- High quantities of androgens interfere with the growth of your eggs as well as their regular release. This is known as ovulation.
- If a healthy egg is not released, it cannot be fertilised by sperm, resulting in infertility.
- PCOS might cause you to miss or have irregular menstrual cycles. This might be one of the earliest indications that you have a condition, such as PCOS.
PCOS TREATMENT: CAN PCOS BE CURED?
If you have PCOS, you have different possibilities to improve your chances of pregnancy.
Shedding pounds: If you are overweight or obese, improving your fertility while decreasing weight via good food and regular exercise might help your menstrual cycle become more regular.
Medical Care: Your doctor may recommend medication to help you ovulate, after ruling out other factors that may be contributing to your infertility and that of your spouse.
IVF: If medication does not work, IVF may be a possibility. In IVF, your egg is fertilised in a lab with your partner's sperm before being implanted and growing inside your uterus. IVF provides greater pregnancy rates and better control over your risk of getting twins and triplets than medication alone (by allowing your doctor to transfer a single fertilised egg into your uterus).
Surgery: Surgery is a possibility as well, but often only after all other treatments have failed. Women with PCOS have enlarged ovaries in their cortex, which is likely to contribute to the inhibition of spontaneous ovulation. A few holes are drilled into the surface of your ovary during ovarian drilling surgery utilising lasers or a small, heated needle. Ovulation is often restored after surgery, but only for 6 to 8 months.
Can Homoeopathy Treat PCOS?
The homoeopathic approach to treatment can successfully treat polycystic ovarian syndrome. A very safe and side-effect-free therapeutic option for polycystic ovarian syndrome is homoeopathy. Depending on the circumstances, a different homoeopathic remedy may be needed to treat the disease at its source. When prescribing a homoeopathic remedy, a patient's physical and mental health are both carefully examined. The full recovery from PCOS requires time and cannot be anticipated in a short period of time. Complete monitoring of the patient's changing symptoms as well as regular clinical follow-ups are necessary.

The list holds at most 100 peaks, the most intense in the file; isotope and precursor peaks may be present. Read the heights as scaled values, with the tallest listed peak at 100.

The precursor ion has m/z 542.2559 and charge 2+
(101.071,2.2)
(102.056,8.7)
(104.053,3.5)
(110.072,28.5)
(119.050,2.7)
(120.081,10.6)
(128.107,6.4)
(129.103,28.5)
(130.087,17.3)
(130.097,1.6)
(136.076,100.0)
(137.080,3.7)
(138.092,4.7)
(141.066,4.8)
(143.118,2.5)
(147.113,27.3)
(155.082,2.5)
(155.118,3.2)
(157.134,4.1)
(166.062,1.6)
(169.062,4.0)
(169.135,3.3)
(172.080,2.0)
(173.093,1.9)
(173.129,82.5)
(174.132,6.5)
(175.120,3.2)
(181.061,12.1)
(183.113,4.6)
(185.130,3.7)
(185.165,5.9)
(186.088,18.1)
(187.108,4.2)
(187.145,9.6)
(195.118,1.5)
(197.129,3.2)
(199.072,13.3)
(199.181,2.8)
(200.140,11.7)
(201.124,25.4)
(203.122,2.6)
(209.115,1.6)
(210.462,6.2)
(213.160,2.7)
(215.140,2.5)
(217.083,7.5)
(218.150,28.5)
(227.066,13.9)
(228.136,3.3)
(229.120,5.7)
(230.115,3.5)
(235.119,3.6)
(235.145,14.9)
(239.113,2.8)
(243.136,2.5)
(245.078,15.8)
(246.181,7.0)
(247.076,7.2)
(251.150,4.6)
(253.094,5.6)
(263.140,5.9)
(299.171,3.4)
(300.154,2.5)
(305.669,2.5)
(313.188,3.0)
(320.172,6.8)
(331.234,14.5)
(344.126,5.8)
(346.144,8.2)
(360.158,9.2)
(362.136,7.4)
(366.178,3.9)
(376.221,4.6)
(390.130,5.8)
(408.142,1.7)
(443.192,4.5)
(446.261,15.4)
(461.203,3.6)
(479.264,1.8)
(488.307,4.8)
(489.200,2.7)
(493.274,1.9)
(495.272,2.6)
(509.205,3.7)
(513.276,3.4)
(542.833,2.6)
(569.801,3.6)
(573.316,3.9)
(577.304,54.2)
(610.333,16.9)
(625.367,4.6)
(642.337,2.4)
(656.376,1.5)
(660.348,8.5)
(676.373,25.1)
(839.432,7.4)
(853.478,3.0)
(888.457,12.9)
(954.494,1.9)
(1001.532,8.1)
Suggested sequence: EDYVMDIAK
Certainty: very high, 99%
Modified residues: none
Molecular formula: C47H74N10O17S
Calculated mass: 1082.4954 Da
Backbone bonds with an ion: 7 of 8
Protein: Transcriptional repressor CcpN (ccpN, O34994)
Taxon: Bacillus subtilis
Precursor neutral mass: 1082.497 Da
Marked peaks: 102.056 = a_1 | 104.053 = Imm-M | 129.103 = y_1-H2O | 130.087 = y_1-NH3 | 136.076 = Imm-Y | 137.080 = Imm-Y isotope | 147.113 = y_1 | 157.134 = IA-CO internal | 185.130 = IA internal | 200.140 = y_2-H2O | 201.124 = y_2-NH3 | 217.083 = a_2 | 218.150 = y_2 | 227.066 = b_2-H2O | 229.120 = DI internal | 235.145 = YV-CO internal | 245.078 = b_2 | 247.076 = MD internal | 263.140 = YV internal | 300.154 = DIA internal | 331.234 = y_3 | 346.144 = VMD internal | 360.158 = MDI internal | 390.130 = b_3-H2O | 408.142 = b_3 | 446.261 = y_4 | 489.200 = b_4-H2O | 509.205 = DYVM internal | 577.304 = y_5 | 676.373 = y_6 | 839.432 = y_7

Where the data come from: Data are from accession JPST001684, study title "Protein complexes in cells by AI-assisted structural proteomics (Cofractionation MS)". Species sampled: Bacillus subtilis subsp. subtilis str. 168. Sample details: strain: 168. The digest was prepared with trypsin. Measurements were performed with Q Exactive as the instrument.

How Lifestyle Change Can Impact PCOS Symptoms?
Hormones might be impacted by weight increase in certain women. In turn, if you're obese or overweight, decreasing weight might aid in restoring the balance of your hormones. It may be possible to improve the predictability of your menstrual cycle by losing 10% of your body weight. This ought to aid in conception.
In general, leading a healthy lifestyle that includes eating well, exercising frequently, quitting smoking, reducing stress, and managing diabetes and other medical disorders should increase your chances of getting pregnant.
Remember to work closely with your doctor to help control PCOS if your period isn't coming when it should or you've already received a diagnosis. Additionally, see a fertility doctor if you wish to become pregnant.
If you wish to become pregnant but have PCOS, you should work with a physician who specialises in reproductive medicine. A specialist in fertility is another name for this kind of physician.
A specialist will help ensure that you receive the proper dosage of medications, assist with any issues you may be having, and arrange for routine examinations and ultrasounds to determine how you are doing. (An ultrasound machine produces pictures of the interior of your body using sound waves). It's a painless process that allows you to monitor your baby's growth and development.